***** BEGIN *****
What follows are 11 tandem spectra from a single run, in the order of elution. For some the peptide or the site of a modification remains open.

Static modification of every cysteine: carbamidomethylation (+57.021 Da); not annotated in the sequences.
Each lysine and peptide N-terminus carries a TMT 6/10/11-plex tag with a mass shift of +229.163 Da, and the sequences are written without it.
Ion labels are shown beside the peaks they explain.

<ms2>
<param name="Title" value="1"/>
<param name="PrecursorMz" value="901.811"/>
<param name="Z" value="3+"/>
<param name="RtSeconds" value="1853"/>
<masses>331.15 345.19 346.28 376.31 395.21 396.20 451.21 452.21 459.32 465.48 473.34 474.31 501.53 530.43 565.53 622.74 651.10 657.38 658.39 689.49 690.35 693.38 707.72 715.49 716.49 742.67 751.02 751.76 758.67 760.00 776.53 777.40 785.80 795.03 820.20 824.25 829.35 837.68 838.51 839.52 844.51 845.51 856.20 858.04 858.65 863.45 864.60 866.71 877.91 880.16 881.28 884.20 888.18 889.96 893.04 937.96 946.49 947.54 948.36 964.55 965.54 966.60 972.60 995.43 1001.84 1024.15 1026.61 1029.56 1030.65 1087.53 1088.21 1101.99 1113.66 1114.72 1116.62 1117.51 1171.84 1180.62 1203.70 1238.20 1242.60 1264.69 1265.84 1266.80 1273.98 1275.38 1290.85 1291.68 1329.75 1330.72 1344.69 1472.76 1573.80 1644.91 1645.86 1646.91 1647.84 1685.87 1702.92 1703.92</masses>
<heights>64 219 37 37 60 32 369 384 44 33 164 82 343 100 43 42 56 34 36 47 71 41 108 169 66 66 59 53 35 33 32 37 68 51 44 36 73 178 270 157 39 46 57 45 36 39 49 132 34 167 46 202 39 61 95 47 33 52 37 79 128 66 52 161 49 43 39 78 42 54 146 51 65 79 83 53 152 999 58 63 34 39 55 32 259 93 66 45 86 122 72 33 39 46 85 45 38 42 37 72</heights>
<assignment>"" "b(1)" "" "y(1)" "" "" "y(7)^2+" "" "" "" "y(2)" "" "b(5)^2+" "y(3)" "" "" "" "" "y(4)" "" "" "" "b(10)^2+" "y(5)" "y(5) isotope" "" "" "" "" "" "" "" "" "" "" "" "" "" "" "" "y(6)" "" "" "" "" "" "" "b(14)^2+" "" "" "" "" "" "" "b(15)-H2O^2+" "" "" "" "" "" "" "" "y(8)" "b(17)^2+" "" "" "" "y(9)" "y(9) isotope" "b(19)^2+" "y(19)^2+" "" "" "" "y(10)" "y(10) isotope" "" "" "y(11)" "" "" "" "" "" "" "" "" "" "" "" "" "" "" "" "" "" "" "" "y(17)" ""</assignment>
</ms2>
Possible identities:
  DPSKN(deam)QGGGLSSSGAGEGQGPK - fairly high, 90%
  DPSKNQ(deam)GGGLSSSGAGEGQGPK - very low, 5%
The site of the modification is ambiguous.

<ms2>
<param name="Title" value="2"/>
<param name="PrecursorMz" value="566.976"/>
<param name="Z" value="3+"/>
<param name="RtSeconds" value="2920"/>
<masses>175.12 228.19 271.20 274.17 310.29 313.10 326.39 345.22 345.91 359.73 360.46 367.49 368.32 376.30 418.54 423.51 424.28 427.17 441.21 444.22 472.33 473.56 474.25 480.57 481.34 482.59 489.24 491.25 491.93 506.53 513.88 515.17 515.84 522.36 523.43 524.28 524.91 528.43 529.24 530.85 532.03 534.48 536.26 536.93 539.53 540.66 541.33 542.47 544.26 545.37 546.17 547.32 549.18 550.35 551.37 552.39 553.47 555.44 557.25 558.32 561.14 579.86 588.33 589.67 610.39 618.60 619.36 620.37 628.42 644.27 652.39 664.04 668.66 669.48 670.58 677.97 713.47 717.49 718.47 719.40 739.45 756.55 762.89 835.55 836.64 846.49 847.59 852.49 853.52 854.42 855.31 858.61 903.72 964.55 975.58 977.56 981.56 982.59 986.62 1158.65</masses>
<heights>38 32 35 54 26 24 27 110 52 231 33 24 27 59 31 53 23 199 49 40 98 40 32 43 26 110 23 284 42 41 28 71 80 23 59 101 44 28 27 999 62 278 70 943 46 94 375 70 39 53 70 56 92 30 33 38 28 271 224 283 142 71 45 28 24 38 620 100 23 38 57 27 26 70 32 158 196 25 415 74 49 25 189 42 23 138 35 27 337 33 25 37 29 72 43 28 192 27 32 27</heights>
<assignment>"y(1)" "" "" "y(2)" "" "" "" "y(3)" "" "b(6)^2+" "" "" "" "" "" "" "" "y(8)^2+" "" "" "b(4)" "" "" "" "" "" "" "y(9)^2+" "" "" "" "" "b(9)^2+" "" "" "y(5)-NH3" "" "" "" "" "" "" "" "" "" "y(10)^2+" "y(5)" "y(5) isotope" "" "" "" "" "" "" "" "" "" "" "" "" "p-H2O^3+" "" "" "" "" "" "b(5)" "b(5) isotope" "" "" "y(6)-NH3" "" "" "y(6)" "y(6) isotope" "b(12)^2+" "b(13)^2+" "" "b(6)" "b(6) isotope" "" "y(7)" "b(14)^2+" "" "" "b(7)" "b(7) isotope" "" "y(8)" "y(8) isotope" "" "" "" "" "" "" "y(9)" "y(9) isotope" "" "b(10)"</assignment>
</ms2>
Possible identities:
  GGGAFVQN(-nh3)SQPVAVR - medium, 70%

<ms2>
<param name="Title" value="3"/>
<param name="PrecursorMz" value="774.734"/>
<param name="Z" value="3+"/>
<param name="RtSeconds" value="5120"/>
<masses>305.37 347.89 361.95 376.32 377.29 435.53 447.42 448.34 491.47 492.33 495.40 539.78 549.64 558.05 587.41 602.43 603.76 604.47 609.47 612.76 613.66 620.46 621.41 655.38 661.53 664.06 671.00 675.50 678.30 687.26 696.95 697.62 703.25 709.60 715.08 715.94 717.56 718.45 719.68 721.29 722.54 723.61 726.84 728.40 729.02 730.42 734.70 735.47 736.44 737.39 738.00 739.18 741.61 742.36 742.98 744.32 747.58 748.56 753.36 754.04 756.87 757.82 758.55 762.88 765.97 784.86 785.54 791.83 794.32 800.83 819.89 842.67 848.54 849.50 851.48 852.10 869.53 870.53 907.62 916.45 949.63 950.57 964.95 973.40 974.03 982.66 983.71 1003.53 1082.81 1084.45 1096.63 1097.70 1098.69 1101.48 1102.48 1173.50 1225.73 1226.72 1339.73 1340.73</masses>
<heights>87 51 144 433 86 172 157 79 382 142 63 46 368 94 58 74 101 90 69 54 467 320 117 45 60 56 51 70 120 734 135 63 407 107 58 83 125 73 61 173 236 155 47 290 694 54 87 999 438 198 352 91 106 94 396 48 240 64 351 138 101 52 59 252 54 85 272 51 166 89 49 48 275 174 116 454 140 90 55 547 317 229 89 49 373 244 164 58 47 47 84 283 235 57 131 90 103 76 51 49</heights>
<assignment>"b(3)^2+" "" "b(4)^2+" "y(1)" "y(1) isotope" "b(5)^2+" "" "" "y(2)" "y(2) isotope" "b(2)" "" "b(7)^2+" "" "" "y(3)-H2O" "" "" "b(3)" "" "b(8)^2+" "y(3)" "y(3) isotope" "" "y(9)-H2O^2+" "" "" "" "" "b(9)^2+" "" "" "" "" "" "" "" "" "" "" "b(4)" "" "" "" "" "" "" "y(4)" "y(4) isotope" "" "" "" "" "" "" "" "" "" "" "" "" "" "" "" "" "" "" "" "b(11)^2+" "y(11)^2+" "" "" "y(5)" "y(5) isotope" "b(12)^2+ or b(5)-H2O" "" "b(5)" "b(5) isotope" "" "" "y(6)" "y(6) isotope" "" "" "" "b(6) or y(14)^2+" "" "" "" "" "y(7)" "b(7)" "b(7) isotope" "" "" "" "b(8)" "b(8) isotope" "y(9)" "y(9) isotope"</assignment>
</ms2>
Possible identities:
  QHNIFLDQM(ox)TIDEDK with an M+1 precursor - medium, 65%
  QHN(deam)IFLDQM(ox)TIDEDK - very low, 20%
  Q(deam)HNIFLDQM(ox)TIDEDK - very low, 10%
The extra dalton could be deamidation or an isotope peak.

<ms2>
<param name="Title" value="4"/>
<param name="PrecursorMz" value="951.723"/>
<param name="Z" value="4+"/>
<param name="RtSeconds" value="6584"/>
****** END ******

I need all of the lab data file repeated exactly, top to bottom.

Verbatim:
What follows are 11 tandem spectra from a single run, in the order of elution. For some the peptide or the site of a modification remains open.

Static modification of every cysteine: carbamidomethylation (+57.021 Da); not annotated in the sequences.
Each lysine and peptide N-terminus carries a TMT 6/10/11-plex tag with a mass shift of +229.163 Da, and the sequences are written without it.
Ion labels are shown beside the peaks they explain.

<ms2>
<param name="Title" value="1"/>
<param name="PrecursorMz" value="901.811"/>
<param name="Z" value="3+"/>
<param name="RtSeconds" value="1853"/>
<masses>331.15 345.19 346.28 376.31 395.21 396.20 451.21 452.21 459.32 465.48 473.34 474.31 501.53 530.43 565.53 622.74 651.10 657.38 658.39 689.49 690.35 693.38 707.72 715.49 716.49 742.67 751.02 751.76 758.67 760.00 776.53 777.40 785.80 795.03 820.20 824.25 829.35 837.68 838.51 839.52 844.51 845.51 856.20 858.04 858.65 863.45 864.60 866.71 877.91 880.16 881.28 884.20 888.18 889.96 893.04 937.96 946.49 947.54 948.36 964.55 965.54 966.60 972.60 995.43 1001.84 1024.15 1026.61 1029.56 1030.65 1087.53 1088.21 1101.99 1113.66 1114.72 1116.62 1117.51 1171.84 1180.62 1203.70 1238.20 1242.60 1264.69 1265.84 1266.80 1273.98 1275.38 1290.85 1291.68 1329.75 1330.72 1344.69 1472.76 1573.80 1644.91 1645.86 1646.91 1647.84 1685.87 1702.92 1703.92</masses>
<heights>64 219 37 37 60 32 369 384 44 33 164 82 343 100 43 42 56 34 36 47 71 41 108 169 66 66 59 53 35 33 32 37 68 51 44 36 73 178 270 157 39 46 57 45 36 39 49 132 34 167 46 202 39 61 95 47 33 52 37 79 128 66 52 161 49 43 39 78 42 54 146 51 65 79 83 53 152 999 58 63 34 39 55 32 259 93 66 45 86 122 72 33 39 46 85 45 38 42 37 72</heights>
<assignment>"" "b(1)" "" "y(1)" "" "" "y(7)^2+" "" "" "" "y(2)" "" "b(5)^2+" "y(3)" "" "" "" "" "y(4)" "" "" "" "b(10)^2+" "y(5)" "y(5) isotope" "" "" "" "" "" "" "" "" "" "" "" "" "" "" "" "y(6)" "" "" "" "" "" "" "b(14)^2+" "" "" "" "" "" "" "b(15)-H2O^2+" "" "" "" "" "" "" "" "y(8)" "b(17)^2+" "" "" "" "y(9)" "y(9) isotope" "b(19)^2+" "y(19)^2+" "" "" "" "y(10)" "y(10) isotope" "" "" "y(11)" "" "" "" "" "" "" "" "" "" "" "" "" "" "" "" "" "" "" "" "y(17)" ""</assignment>
</ms2>
Possible identities:
  DPSKN(deam)QGGGLSSSGAGEGQGPK - fairly high, 90%
  DPSKNQ(deam)GGGLSSSGAGEGQGPK - very low, 5%
The site of the modification is ambiguous.

<ms2>
<param name="Title" value="2"/>
<param name="PrecursorMz" value="566.976"/>
<param name="Z" value="3+"/>
<param name="RtSeconds" value="2920"/>
<masses>175.12 228.19 271.20 274.17 310.29 313.10 326.39 345.22 345.91 359.73 360.46 367.49 368.32 376.30 418.54 423.51 424.28 427.17 441.21 444.22 472.33 473.56 474.25 480.57 481.34 482.59 489.24 491.25 491.93 506.53 513.88 515.17 515.84 522.36 523.43 524.28 524.91 528.43 529.24 530.85 532.03 534.48 536.26 536.93 539.53 540.66 541.33 542.47 544.26 545.37 546.17 547.32 549.18 550.35 551.37 552.39 553.47 555.44 557.25 558.32 561.14 579.86 588.33 589.67 610.39 618.60 619.36 620.37 628.42 644.27 652.39 664.04 668.66 669.48 670.58 677.97 713.47 717.49 718.47 719.40 739.45 756.55 762.89 835.55 836.64 846.49 847.59 852.49 853.52 854.42 855.31 858.61 903.72 964.55 975.58 977.56 981.56 982.59 986.62 1158.65</masses>
<heights>38 32 35 54 26 24 27 110 52 231 33 24 27 59 31 53 23 199 49 40 98 40 32 43 26 110 23 284 42 41 28 71 80 23 59 101 44 28 27 999 62 278 70 943 46 94 375 70 39 53 70 56 92 30 33 38 28 271 224 283 142 71 45 28 24 38 620 100 23 38 57 27 26 70 32 158 196 25 415 74 49 25 189 42 23 138 35 27 337 33 25 37 29 72 43 28 192 27 32 27</heights>
<assignment>"y(1)" "" "" "y(2)" "" "" "" "y(3)" "" "b(6)^2+" "" "" "" "" "" "" "" "y(8)^2+" "" "" "b(4)" "" "" "" "" "" "" "y(9)^2+" "" "" "" "" "b(9)^2+" "" "" "y(5)-NH3" "" "" "" "" "" "" "" "" "" "y(10)^2+" "y(5)" "y(5) isotope" "" "" "" "" "" "" "" "" "" "" "" "" "p-H2O^3+" "" "" "" "" "" "b(5)" "b(5) isotope" "" "" "y(6)-NH3" "" "" "y(6)" "y(6) isotope" "b(12)^2+" "b(13)^2+" "" "b(6)" "b(6) isotope" "" "y(7)" "b(14)^2+" "" "" "b(7)" "b(7) isotope" "" "y(8)" "y(8) isotope" "" "" "" "" "" "" "y(9)" "y(9) isotope" "" "b(10)"</assignment>
</ms2>
Possible identities:
  GGGAFVQN(-nh3)SQPVAVR - medium, 70%

<ms2>
<param name="Title" value="3"/>
<param name="PrecursorMz" value="774.734"/>
<param name="Z" value="3+"/>
<param name="RtSeconds" value="5120"/>
<masses>305.37 347.89 361.95 376.32 377.29 435.53 447.42 448.34 491.47 492.33 495.40 539.78 549.64 558.05 587.41 602.43 603.76 604.47 609.47 612.76 613.66 620.46 621.41 655.38 661.53 664.06 671.00 675.50 678.30 687.26 696.95 697.62 703.25 709.60 715.08 715.94 717.56 718.45 719.68 721.29 722.54 723.61 726.84 728.40 729.02 730.42 734.70 735.47 736.44 737.39 738.00 739.18 741.61 742.36 742.98 744.32 747.58 748.56 753.36 754.04 756.87 757.82 758.55 762.88 765.97 784.86 785.54 791.83 794.32 800.83 819.89 842.67 848.54 849.50 851.48 852.10 869.53 870.53 907.62 916.45 949.63 950.57 964.95 973.40 974.03 982.66 983.71 1003.53 1082.81 1084.45 1096.63 1097.70 1098.69 1101.48 1102.48 1173.50 1225.73 1226.72 1339.73 1340.73</masses>
<heights>87 51 144 433 86 172 157 79 382 142 63 46 368 94 58 74 101 90 69 54 467 320 117 45 60 56 51 70 120 734 135 63 407 107 58 83 125 73 61 173 236 155 47 290 694 54 87 999 438 198 352 91 106 94 396 48 240 64 351 138 101 52 59 252 54 85 272 51 166 89 49 48 275 174 116 454 140 90 55 547 317 229 89 49 373 244 164 58 47 47 84 283 235 57 131 90 103 76 51 49</heights>
<assignment>"b(3)^2+" "" "b(4)^2+" "y(1)" "y(1) isotope" "b(5)^2+" "" "" "y(2)" "y(2) isotope" "b(2)" "" "b(7)^2+" "" "" "y(3)-H2O" "" "" "b(3)" "" "b(8)^2+" "y(3)" "y(3) isotope" "" "y(9)-H2O^2+" "" "" "" "" "b(9)^2+" "" "" "" "" "" "" "" "" "" "" "b(4)" "" "" "" "" "" "" "y(4)" "y(4) isotope" "" "" "" "" "" "" "" "" "" "" "" "" "" "" "" "" "" "" "" "b(11)^2+" "y(11)^2+" "" "" "y(5)" "y(5) isotope" "b(12)^2+ or b(5)-H2O" "" "b(5)" "b(5) isotope" "" "" "y(6)" "y(6) isotope" "" "" "" "b(6) or y(14)^2+" "" "" "" "" "y(7)" "b(7)" "b(7) isotope" "" "" "" "b(8)" "b(8) isotope" "y(9)" "y(9) isotope"</assignment>
</ms2>
Possible identities:
  QHNIFLDQM(ox)TIDEDK with an M+1 precursor - medium, 65%
  QHN(deam)IFLDQM(ox)TIDEDK - very low, 20%
  Q(deam)HNIFLDQM(ox)TIDEDK - very low, 10%
The extra dalton could be deamidation or an isotope peak.

<ms2>
<param name="Title" value="4"/>
<param name="PrecursorMz" value="951.723"/>
<param name="Z" value="4+"/>
<param name="RtSeconds" value="6584"/>